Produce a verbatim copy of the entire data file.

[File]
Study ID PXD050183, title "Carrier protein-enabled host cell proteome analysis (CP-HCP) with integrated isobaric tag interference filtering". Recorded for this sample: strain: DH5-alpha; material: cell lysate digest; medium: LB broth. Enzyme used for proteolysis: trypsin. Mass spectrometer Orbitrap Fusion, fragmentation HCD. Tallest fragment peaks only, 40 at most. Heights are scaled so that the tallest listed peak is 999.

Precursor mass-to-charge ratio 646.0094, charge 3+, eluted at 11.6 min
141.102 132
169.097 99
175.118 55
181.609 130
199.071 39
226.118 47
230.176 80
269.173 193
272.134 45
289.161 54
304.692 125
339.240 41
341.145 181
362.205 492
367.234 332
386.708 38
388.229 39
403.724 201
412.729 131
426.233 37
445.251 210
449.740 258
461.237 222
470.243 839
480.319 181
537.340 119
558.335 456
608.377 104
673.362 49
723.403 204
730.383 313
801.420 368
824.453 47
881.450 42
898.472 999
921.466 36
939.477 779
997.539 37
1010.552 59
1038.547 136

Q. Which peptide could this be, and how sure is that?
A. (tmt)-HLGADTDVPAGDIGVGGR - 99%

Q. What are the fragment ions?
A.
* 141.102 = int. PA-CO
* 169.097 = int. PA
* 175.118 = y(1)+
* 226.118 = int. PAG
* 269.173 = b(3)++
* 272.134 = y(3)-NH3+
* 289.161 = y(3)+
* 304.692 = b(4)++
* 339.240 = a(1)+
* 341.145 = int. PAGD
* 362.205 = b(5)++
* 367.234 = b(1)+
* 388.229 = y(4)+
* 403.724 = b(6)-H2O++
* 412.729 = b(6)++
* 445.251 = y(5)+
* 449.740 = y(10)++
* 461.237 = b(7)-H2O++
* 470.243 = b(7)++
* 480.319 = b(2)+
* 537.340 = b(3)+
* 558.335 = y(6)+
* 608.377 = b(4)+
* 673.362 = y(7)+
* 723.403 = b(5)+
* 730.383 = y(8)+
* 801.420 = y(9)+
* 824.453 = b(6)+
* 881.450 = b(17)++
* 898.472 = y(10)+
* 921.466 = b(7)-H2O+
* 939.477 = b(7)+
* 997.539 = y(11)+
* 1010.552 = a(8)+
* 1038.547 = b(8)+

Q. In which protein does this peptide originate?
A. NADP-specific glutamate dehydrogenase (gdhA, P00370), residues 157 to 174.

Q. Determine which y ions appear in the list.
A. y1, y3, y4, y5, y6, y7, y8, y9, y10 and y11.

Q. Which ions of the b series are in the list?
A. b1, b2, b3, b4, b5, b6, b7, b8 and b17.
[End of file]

Study ID PXD050183, title "Carrier protein-enabled host cell proteome analysis (CP-HCP) with integrated isobaric tag interference filtering". Recorded for this sample: strain: DH5-alpha; material: cell lysate digest; medium: LB broth. Enzyme used for proteolysis: trypsin. Mass spectrometer Orbitrap Fusion, fragmentation HCD. Tallest fragment peaks only, 40 at most. Heights are scaled so that the tallest listed peak is 999.

Precursor mass-to-charge ratio 646.0094, charge 3+, eluted at 11.6 min
141.102 132
169.097 99
175.118 55
181.609 130
199.071 39
226.118 47
230.176 80
269.173 193
272.134 45
289.161 54
304.692 125
339.240 41
341.145 181
362.205 492
367.234 332
386.708 38
388.229 39
403.724 201
412.729 131
426.233 37
445.251 210
449.740 258
461.237 222
470.243 839
480.319 181
537.340 119
558.335 456
608.377 104
673.362 49
723.403 204
730.383 313
801.420 368
824.453 47
881.450 42
898.472 999
921.466 36
939.477 779
997.539 37
1010.552 59
1038.547 136

Q. Which peptide could this be, and how sure is that?
A. (tmt)-HLGADTDVPAGDIGVGGR - 99%

Q. What are the fragment ions?
A.
* 141.102 = int. PA-CO
* 169.097 = int. PA
* 175.118 = y(1)+
* 226.118 = int. PAG
* 269.173 = b(3)++
* 272.134 = y(3)-NH3+
* 289.161 = y(3)+
* 304.692 = b(4)++
* 339.240 = a(1)+
* 341.145 = int. PAGD
* 362.205 = b(5)++
* 367.234 = b(1)+
* 388.229 = y(4)+
* 403.724 = b(6)-H2O++
* 412.729 = b(6)++
* 445.251 = y(5)+
* 449.740 = y(10)++
* 461.237 = b(7)-H2O++
* 470.243 = b(7)++
* 480.319 = b(2)+
* 537.340 = b(3)+
* 558.335 = y(6)+
* 608.377 = b(4)+
* 673.362 = y(7)+
* 723.403 = b(5)+
* 730.383 = y(8)+
* 801.420 = y(9)+
* 824.453 = b(6)+
* 881.450 = b(17)++
* 898.472 = y(10)+
* 921.466 = b(7)-H2O+
* 939.477 = b(7)+
* 997.539 = y(11)+
* 1010.552 = a(8)+
* 1038.547 = b(8)+

Q. In which protein does this peptide originate?
A. NADP-specific glutamate dehydrogenase (gdhA, P00370), residues 157 to 174.

Q. Determine which y ions appear in the list.
A. y1, y3, y4, y5, y6, y7, y8, y9, y10 and y11.

Q. Which ions of the b series are in the list?
A. b1, b2, b3, b4, b5, b6, b7, b8 and b17.